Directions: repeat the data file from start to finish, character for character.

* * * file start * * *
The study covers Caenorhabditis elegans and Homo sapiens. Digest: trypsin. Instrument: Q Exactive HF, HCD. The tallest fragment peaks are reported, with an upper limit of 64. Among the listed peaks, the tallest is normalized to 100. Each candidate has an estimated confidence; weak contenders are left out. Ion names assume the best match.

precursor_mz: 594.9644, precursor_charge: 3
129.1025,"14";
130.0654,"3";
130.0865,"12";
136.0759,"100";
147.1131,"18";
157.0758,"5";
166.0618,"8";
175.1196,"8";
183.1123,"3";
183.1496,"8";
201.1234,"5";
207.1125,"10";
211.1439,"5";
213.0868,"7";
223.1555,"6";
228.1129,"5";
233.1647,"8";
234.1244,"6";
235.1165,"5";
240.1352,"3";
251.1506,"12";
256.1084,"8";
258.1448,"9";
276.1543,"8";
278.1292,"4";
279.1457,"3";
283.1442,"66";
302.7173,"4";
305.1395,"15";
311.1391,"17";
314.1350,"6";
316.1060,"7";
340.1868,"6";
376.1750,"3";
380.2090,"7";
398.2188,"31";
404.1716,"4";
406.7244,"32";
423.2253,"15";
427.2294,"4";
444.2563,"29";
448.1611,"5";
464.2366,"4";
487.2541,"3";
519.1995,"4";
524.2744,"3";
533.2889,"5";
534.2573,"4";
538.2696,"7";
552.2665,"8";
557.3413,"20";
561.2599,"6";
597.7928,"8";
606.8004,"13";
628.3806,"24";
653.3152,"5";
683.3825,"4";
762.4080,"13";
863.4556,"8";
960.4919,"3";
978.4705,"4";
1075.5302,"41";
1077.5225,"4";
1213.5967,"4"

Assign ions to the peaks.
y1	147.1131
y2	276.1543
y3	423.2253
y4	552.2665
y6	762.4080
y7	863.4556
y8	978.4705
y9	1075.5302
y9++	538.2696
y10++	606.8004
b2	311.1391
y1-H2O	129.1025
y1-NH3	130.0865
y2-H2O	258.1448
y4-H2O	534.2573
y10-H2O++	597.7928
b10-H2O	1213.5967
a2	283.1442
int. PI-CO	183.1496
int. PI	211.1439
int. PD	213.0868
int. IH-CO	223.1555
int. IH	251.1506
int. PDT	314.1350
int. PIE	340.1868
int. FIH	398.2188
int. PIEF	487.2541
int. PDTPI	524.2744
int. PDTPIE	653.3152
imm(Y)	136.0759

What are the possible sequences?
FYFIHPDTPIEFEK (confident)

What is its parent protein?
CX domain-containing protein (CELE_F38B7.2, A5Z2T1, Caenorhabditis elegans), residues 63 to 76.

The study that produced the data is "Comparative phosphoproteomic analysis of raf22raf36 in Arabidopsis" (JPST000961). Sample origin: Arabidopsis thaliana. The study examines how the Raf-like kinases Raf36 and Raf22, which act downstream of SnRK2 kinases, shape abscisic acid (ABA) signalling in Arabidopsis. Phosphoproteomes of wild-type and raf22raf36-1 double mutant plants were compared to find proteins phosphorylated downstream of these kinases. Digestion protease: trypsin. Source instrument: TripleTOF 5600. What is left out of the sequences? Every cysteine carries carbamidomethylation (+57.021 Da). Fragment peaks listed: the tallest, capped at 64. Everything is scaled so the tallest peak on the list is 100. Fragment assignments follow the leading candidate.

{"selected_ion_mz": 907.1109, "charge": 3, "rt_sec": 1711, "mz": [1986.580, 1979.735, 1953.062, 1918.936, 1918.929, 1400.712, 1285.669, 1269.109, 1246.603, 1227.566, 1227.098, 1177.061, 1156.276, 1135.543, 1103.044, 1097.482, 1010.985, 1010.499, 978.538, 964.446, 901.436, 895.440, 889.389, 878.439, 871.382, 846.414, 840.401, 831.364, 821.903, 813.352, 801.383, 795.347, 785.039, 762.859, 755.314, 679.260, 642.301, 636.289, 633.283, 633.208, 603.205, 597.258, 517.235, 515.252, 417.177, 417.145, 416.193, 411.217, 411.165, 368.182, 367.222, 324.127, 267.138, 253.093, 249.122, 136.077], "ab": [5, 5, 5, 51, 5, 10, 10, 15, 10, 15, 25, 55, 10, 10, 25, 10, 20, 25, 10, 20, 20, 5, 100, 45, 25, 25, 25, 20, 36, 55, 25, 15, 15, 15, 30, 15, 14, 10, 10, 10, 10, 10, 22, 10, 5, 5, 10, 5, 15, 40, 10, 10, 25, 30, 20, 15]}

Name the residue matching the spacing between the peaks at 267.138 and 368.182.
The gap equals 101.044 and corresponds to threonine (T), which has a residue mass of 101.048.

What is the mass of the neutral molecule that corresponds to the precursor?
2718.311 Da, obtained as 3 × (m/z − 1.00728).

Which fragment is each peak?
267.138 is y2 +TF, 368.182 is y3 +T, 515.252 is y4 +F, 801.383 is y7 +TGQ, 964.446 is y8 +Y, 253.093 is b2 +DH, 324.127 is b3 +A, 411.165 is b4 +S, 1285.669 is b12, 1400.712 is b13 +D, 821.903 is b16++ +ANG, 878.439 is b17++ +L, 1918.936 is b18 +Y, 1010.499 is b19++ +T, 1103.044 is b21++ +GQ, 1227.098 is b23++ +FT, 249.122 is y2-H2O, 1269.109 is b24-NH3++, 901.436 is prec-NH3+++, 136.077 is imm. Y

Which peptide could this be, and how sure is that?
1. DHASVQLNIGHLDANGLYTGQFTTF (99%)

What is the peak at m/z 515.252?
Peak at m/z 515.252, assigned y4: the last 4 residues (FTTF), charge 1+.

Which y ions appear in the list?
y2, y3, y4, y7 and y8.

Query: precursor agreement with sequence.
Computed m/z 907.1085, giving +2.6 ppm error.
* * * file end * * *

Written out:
The study covers Caenorhabditis elegans and Homo sapiens. Digest: trypsin. Instrument: Q Exactive HF, HCD. The tallest fragment peaks are reported, with an upper limit of 64. Among the listed peaks, the tallest is normalized to 100. Each candidate has an estimated confidence; weak contenders are left out. Ion names assume the best match.

precursor_mz: 594.9644, precursor_charge: 3
129.1025,"14";
130.0654,"3";
130.0865,"12";
136.0759,"100";
147.1131,"18";
157.0758,"5";
166.0618,"8";
175.1196,"8";
183.1123,"3";
183.1496,"8";
201.1234,"5";
207.1125,"10";
211.1439,"5";
213.0868,"7";
223.1555,"6";
228.1129,"5";
233.1647,"8";
234.1244,"6";
235.1165,"5";
240.1352,"3";
251.1506,"12";
256.1084,"8";
258.1448,"9";
276.1543,"8";
278.1292,"4";
279.1457,"3";
283.1442,"66";
302.7173,"4";
305.1395,"15";
311.1391,"17";
314.1350,"6";
316.1060,"7";
340.1868,"6";
376.1750,"3";
380.2090,"7";
398.2188,"31";
404.1716,"4";
406.7244,"32";
423.2253,"15";
427.2294,"4";
444.2563,"29";
448.1611,"5";
464.2366,"4";
487.2541,"3";
519.1995,"4";
524.2744,"3";
533.2889,"5";
534.2573,"4";
538.2696,"7";
552.2665,"8";
557.3413,"20";
561.2599,"6";
597.7928,"8";
606.8004,"13";
628.3806,"24";
653.3152,"5";
683.3825,"4";
762.4080,"13";
863.4556,"8";
960.4919,"3";
978.4705,"4";
1075.5302,"41";
1077.5225,"4";
1213.5967,"4"

Assign ions to the peaks.
y1	147.1131
y2	276.1543
y3	423.2253
y4	552.2665
y6	762.4080
y7	863.4556
y8	978.4705
y9	1075.5302
y9++	538.2696
y10++	606.8004
b2	311.1391
y1-H2O	129.1025
y1-NH3	130.0865
y2-H2O	258.1448
y4-H2O	534.2573
y10-H2O++	597.7928
b10-H2O	1213.5967
a2	283.1442
int. PI-CO	183.1496
int. PI	211.1439
int. PD	213.0868
int. IH-CO	223.1555
int. IH	251.1506
int. PDT	314.1350
int. PIE	340.1868
int. FIH	398.2188
int. PIEF	487.2541
int. PDTPI	524.2744
int. PDTPIE	653.3152
imm(Y)	136.0759

What are the possible sequences?
FYFIHPDTPIEFEK (confident)

What is its parent protein?
CX domain-containing protein (CELE_F38B7.2, A5Z2T1, Caenorhabditis elegans), residues 63 to 76.

The study that produced the data is "Comparative phosphoproteomic analysis of raf22raf36 in Arabidopsis" (JPST000961). Sample origin: Arabidopsis thaliana. The study examines how the Raf-like kinases Raf36 and Raf22, which act downstream of SnRK2 kinases, shape abscisic acid (ABA) signalling in Arabidopsis. Phosphoproteomes of wild-type and raf22raf36-1 double mutant plants were compared to find proteins phosphorylated downstream of these kinases. Digestion protease: trypsin. Source instrument: TripleTOF 5600. What is left out of the sequences? Every cysteine carries carbamidomethylation (+57.021 Da). Fragment peaks listed: the tallest, capped at 64. Everything is scaled so the tallest peak on the list is 100. Fragment assignments follow the leading candidate.

{"selected_ion_mz": 907.1109, "charge": 3, "rt_sec": 1711, "mz": [1986.580, 1979.735, 1953.062, 1918.936, 1918.929, 1400.712, 1285.669, 1269.109, 1246.603, 1227.566, 1227.098, 1177.061, 1156.276, 1135.543, 1103.044, 1097.482, 1010.985, 1010.499, 978.538, 964.446, 901.436, 895.440, 889.389, 878.439, 871.382, 846.414, 840.401, 831.364, 821.903, 813.352, 801.383, 795.347, 785.039, 762.859, 755.314, 679.260, 642.301, 636.289, 633.283, 633.208, 603.205, 597.258, 517.235, 515.252, 417.177, 417.145, 416.193, 411.217, 411.165, 368.182, 367.222, 324.127, 267.138, 253.093, 249.122, 136.077], "ab": [5, 5, 5, 51, 5, 10, 10, 15, 10, 15, 25, 55, 10, 10, 25, 10, 20, 25, 10, 20, 20, 5, 100, 45, 25, 25, 25, 20, 36, 55, 25, 15, 15, 15, 30, 15, 14, 10, 10, 10, 10, 10, 22, 10, 5, 5, 10, 5, 15, 40, 10, 10, 25, 30, 20, 15]}

Name the residue matching the spacing between the peaks at 267.138 and 368.182.
The gap equals 101.044 and corresponds to threonine (T), which has a residue mass of 101.048.

What is the mass of the neutral molecule that corresponds to the precursor?
2718.311 Da, obtained as 3 × (m/z − 1.00728).

Which fragment is each peak?
267.138 is y2 +TF, 368.182 is y3 +T, 515.252 is y4 +F, 801.383 is y7 +TGQ, 964.446 is y8 +Y, 253.093 is b2 +DH, 324.127 is b3 +A, 411.165 is b4 +S, 1285.669 is b12, 1400.712 is b13 +D, 821.903 is b16++ +ANG, 878.439 is b17++ +L, 1918.936 is b18 +Y, 1010.499 is b19++ +T, 1103.044 is b21++ +GQ, 1227.098 is b23++ +FT, 249.122 is y2-H2O, 1269.109 is b24-NH3++, 901.436 is prec-NH3+++, 136.077 is imm. Y

Which peptide could this be, and how sure is that?
1. DHASVQLNIGHLDANGLYTGQFTTF (99%)

What is the peak at m/z 515.252?
Peak at m/z 515.252, assigned y4: the last 4 residues (FTTF), charge 1+.

Which y ions appear in the list?
y2, y3, y4, y7 and y8.

Query: precursor agreement with sequence.
Computed m/z 907.1085, giving +2.6 ppm error.